We have already found lots of superconductors, but this whimsical illustration shows why one superconductor's newfound properties may make it especially useful. Most known superconductors are spin singlets, found on the island to the left. Uranium ditelluride, however, is a rare spin triplet, found on the island to the right, and also exists at the top of a mountain representing its unusually high resistance to magnetic fields. These properties may make it a good material for making qubits, which could maintain coherence in a quantum computer despite interference from the surrounding environment. Credit: N. Hanacek/NIST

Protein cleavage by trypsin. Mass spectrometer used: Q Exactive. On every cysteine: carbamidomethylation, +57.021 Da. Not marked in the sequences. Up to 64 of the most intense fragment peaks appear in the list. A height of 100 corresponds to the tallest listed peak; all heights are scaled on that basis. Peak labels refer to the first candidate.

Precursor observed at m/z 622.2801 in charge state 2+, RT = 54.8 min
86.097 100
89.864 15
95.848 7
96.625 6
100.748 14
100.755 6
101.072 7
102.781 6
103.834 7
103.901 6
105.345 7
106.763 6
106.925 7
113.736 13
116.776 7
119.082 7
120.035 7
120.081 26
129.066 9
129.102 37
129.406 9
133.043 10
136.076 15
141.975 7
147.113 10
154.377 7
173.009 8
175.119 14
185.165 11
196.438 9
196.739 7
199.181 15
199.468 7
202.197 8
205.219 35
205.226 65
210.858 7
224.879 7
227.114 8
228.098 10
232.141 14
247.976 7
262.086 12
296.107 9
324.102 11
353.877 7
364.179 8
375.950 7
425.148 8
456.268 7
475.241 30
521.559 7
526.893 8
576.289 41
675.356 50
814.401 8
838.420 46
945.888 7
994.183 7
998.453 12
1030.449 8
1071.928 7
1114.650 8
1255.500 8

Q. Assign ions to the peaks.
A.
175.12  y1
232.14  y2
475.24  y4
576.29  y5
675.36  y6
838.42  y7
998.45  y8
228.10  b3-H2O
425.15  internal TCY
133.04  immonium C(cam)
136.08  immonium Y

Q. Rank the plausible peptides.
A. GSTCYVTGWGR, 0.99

A collaboration of the NIST Center for Neutron Research, the UMD's Center for Nanophysics and Advanced Materials and the Ames Laboratory has yielded a new superconductor with properties highly advantageous for the development of quantum computers. Uranium ditelluride, or UTe2, described in Science magazine, resists magnetism and could maintain coherence in qubits.  Read more at NIST.gov.